I’ve taught art at my school for almost 12 full years. This means that a child who entered kindergarten in 2001 (my first year of teaching) will be graduating in 2013. It’s a strange feeling to realize I’ve been a mentor and faculty member through the complete cycle of a child’s pre-college, educational life. I’ve been at my school long enough that I’ve taught all the siblings of many families. For the most part, my seventh graders are the youngest members of their families. I’ve taught, watched and nurtured their brothers and sisters in previous years. Typically, my youngest students, who are in fifth and sixth grade, have younger siblings, not older.
Over these twelve years, the concept of play has really changed. I can remember not owning a cell phone when I first started teaching twelve years ago. Now most sixth graders have iPhones of their own. Often “to play” is something kids do with their iPads in the back seat of the SUV their parents use to drive them back and forth from one after-school activity to another. Sure there’s still sports, but it’s about competition and looking good and getting scholarships. Although I haven’t witnessed this first hand, our lower school art teacher told me that when she was giving a demonstration about rolling out clay and cutting out shapes, she asked her students if this reminded them of making Christmas cookies at home during the holidays. When she got blank stares and no response, she asked if they ever made Christmas cookies with their families and they eagerly said “Yes!” but their cookies came pre-decorated in a refrigerated log shape and you just sliced them with a knife.
This week, while “playing” on the internet, I came across a heartwarming story about a little boy named Caine. This young, 9-year old boy went with his father each day to the family owned auto parts supply store in east Los Angeles. It was boring; really dull for this little boy. So, he started building an arcade out of cardboard boxes that he found around his dad’s shop. His arcade grew in size, as did his imagination. When the arcade was built, no one would stop and play. Everyone was too busy; no one could spend the time to play at his elaborate arcade. And then one day he had a customer, and his whole life changed. Please give yourself a gift by watching this short film. Grab a child and watch this story, and then let me tell you what happened in my art room.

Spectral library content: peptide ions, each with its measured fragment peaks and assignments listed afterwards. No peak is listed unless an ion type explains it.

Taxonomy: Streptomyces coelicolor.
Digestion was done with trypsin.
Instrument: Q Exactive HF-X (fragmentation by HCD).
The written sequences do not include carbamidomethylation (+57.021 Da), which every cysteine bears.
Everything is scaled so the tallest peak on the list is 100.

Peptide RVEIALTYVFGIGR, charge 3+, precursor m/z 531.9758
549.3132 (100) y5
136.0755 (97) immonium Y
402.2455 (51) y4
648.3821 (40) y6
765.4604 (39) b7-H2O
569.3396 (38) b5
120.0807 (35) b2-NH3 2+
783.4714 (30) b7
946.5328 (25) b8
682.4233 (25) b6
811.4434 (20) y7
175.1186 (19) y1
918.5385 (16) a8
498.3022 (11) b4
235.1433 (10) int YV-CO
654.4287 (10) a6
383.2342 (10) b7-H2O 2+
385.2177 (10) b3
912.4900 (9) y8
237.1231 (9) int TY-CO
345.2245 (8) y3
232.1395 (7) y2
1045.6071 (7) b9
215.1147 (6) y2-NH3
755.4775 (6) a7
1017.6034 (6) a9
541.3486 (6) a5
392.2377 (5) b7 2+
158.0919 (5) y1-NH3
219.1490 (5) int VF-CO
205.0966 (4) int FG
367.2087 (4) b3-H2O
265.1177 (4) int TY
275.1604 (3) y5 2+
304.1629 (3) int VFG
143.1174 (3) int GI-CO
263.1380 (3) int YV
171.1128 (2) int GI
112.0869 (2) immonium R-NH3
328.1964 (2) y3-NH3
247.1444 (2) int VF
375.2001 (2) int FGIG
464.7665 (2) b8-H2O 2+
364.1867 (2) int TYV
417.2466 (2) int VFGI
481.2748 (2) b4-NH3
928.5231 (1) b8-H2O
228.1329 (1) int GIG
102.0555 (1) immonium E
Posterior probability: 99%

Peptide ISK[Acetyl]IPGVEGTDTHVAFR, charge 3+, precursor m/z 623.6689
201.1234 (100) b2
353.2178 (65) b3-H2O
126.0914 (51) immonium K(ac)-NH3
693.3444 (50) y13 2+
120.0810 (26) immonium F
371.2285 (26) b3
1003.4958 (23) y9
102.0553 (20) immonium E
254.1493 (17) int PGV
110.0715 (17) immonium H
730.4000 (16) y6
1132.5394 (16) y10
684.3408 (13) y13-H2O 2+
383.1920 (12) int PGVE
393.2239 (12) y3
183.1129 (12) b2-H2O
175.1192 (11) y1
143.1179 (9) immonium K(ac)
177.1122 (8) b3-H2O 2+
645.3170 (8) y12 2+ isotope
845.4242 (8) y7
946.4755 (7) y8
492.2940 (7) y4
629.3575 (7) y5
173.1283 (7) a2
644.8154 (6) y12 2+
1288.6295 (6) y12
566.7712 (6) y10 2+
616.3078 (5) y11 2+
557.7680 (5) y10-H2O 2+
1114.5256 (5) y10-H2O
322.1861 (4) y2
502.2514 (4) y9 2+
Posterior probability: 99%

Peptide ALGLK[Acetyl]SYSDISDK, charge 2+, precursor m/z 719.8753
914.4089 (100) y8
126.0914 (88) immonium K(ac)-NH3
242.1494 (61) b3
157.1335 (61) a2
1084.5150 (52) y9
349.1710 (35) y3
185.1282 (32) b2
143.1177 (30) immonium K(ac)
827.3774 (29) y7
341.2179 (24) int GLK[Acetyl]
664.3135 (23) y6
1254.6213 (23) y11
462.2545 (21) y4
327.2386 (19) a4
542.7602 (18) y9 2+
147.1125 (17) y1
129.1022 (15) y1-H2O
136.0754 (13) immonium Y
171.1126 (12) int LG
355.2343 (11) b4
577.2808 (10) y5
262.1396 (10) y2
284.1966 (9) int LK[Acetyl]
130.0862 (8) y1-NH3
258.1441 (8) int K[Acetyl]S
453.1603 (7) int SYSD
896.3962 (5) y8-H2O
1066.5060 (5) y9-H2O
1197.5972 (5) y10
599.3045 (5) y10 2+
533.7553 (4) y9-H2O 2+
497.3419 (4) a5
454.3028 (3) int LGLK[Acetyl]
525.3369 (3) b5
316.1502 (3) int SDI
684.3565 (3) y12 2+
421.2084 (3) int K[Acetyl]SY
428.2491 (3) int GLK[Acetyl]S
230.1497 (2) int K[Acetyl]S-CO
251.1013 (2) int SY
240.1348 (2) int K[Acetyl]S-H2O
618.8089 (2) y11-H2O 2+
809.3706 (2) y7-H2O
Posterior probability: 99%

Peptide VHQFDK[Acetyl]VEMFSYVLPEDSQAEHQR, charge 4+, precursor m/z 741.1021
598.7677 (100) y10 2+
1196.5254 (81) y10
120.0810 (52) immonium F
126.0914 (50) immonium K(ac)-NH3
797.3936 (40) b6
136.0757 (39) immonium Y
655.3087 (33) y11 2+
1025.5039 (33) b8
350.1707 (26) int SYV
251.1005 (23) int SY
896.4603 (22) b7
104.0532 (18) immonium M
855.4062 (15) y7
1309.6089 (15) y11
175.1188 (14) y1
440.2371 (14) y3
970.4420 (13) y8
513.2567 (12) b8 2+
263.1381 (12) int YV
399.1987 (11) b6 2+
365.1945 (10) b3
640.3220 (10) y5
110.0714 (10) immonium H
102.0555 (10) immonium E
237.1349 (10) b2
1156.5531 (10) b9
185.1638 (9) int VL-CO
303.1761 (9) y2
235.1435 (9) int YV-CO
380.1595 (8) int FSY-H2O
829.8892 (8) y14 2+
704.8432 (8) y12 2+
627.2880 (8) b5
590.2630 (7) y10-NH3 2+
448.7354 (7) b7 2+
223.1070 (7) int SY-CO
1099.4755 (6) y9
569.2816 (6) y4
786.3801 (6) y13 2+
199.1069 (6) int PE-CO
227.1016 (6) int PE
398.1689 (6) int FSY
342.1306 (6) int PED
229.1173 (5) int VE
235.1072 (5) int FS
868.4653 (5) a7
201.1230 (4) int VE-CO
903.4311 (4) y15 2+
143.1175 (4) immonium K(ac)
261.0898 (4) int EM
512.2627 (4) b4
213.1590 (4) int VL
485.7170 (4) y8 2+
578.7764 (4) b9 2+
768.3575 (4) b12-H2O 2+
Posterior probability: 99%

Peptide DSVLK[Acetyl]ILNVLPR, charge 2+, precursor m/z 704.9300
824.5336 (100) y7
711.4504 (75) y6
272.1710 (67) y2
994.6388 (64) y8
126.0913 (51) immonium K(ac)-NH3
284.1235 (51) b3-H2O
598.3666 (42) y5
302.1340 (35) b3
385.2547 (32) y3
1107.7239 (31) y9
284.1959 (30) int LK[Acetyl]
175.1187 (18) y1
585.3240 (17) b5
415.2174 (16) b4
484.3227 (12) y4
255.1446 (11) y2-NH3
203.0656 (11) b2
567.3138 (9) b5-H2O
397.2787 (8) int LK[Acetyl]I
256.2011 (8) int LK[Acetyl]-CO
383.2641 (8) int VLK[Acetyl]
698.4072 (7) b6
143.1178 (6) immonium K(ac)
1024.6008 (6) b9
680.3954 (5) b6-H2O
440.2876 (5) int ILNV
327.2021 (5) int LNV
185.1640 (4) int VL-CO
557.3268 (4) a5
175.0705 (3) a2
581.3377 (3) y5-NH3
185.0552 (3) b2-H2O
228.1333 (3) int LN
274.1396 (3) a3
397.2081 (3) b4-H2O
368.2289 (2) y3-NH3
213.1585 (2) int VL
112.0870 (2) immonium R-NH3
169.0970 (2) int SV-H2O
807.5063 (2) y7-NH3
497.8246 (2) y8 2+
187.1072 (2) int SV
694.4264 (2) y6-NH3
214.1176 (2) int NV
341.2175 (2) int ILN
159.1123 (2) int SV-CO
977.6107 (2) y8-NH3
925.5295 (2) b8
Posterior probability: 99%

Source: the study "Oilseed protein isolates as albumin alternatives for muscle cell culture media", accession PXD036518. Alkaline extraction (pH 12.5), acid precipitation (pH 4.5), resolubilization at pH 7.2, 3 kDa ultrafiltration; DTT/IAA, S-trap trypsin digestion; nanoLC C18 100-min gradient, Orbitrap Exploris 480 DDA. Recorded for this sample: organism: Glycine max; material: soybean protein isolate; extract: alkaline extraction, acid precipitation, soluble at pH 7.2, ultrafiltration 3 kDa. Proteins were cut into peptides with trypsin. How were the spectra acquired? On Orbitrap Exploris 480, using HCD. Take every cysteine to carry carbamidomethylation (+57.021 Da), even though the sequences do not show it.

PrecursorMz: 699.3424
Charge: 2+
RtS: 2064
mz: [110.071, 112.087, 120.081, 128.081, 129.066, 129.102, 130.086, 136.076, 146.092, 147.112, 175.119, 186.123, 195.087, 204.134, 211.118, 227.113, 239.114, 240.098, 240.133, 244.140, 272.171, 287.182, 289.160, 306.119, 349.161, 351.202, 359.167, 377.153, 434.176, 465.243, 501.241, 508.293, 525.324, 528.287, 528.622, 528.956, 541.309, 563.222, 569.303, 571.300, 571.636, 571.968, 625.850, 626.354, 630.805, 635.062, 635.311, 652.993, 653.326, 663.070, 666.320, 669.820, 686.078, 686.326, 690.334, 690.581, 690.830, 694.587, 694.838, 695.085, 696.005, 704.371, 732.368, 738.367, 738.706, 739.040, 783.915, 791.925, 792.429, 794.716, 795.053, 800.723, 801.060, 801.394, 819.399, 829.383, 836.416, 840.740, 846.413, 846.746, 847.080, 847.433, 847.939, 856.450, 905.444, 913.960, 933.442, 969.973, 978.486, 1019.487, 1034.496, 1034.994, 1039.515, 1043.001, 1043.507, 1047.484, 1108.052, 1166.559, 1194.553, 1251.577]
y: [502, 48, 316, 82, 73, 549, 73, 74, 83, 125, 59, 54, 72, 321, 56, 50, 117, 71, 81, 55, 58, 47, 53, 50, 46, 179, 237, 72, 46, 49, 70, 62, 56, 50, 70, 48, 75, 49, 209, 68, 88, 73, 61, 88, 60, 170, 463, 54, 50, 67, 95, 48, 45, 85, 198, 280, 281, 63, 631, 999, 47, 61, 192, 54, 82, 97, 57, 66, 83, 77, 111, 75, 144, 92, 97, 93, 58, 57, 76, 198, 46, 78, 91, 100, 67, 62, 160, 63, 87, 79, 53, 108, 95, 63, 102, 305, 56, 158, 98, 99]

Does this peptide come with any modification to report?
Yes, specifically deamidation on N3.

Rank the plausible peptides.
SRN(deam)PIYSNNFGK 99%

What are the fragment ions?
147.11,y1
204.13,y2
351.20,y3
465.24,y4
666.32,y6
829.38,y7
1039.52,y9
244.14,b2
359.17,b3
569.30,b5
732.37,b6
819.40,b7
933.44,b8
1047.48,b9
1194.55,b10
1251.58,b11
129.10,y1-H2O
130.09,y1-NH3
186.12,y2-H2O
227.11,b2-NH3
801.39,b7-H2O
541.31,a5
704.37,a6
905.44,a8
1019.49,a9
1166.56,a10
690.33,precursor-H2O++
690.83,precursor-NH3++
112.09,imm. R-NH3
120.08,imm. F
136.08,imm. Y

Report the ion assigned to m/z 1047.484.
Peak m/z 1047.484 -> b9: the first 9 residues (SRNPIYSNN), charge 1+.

After watching this, my heart melted. I knew I wanted to share it with my students. I then watched a second short film about what has happened since the film debuted on the internet last year. In short, the Imagination Foundation was established and money is being raised to “find, foster and fund creativity and entrepreneurship in kids.” On October 6, 2012, the Global Cardboard Challenge will premier around the world! To take part, simply make something out of cardboard and invite the world to play.
This week I showed my sixth graders these two films. They were spellbound; quiet as mice while watching Caine’s story. Afterward, I told them that I wanted our class to accept the Global Cardboard Challenge, and, in tribute to the State Fair of Texas, which opens on September 28, I wanted my students to pair up and design carnival rides! The excitement in class was frenzied as students grabbed for paper and pencil to start designing their ride. The following day, two children met me before school, with bags of supplies to donate to the project. Two girls told me they talked on the phone the previous evening for a couple of hours planning out their ride! Children arrived eager to design and build the following day and our cardboard carnival is currently being constructed with rudimentary objects such as paper towel rolls, cardboard, popsicle sticks, string, paper plates, toothpicks and rubberbands. Now this, my friends, is PLAY!
Will you accept the challenge to build and play in the Global Cardboard Challenge?